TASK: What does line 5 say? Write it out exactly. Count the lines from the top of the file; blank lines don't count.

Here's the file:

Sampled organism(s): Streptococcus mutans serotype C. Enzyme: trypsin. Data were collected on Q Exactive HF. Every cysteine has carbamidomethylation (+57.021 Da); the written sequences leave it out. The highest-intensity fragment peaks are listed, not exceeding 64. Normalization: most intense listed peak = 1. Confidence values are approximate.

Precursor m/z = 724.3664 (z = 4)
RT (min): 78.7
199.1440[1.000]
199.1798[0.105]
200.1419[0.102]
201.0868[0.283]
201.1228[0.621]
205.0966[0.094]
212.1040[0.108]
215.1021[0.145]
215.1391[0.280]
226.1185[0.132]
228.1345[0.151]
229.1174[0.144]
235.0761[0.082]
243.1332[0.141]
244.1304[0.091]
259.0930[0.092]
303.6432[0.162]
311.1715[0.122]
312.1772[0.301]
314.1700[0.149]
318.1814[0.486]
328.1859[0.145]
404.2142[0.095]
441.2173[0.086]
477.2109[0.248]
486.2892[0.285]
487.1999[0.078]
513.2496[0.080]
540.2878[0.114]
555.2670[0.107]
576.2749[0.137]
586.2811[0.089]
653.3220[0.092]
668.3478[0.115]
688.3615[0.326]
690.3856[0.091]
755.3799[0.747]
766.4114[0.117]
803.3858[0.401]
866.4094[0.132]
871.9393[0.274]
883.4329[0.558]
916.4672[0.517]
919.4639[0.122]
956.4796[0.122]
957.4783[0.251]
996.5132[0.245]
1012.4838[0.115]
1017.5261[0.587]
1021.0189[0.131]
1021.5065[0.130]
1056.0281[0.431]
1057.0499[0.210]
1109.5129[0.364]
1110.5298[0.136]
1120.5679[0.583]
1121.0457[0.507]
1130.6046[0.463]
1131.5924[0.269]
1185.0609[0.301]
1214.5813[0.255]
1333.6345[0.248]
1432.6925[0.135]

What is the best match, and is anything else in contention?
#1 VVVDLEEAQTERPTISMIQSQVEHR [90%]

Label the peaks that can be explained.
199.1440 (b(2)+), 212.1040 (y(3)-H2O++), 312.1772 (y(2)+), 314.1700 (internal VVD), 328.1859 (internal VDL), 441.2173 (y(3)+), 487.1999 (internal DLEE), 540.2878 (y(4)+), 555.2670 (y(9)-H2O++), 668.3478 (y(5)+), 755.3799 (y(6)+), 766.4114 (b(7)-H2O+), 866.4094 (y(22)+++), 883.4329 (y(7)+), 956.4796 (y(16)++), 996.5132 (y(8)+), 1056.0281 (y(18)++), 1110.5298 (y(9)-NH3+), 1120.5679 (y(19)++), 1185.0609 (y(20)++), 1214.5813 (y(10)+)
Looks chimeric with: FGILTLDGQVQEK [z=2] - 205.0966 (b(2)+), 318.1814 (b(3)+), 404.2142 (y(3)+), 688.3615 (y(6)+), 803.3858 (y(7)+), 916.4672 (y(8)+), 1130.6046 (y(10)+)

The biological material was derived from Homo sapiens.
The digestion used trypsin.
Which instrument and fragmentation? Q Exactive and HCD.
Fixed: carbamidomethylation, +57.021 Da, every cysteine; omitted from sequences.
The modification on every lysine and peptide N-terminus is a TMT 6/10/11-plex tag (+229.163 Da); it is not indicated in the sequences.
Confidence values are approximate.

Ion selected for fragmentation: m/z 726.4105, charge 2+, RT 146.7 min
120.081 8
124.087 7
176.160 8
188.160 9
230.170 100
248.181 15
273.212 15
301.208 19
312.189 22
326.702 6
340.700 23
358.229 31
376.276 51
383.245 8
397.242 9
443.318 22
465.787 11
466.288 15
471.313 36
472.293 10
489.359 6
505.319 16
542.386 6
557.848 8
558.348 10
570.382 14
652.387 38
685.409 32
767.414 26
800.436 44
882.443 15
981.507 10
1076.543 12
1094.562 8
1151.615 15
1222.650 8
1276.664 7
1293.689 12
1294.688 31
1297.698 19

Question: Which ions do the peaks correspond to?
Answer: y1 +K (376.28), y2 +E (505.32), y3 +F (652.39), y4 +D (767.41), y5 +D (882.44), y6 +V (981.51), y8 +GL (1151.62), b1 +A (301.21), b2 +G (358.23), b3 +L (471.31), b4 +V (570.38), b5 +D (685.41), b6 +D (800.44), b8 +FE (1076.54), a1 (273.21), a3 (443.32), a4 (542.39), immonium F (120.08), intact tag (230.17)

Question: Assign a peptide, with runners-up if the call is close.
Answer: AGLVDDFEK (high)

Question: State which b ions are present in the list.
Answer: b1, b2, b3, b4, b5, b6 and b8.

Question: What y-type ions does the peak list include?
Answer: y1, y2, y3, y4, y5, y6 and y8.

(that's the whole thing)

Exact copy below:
199.1798[0.105]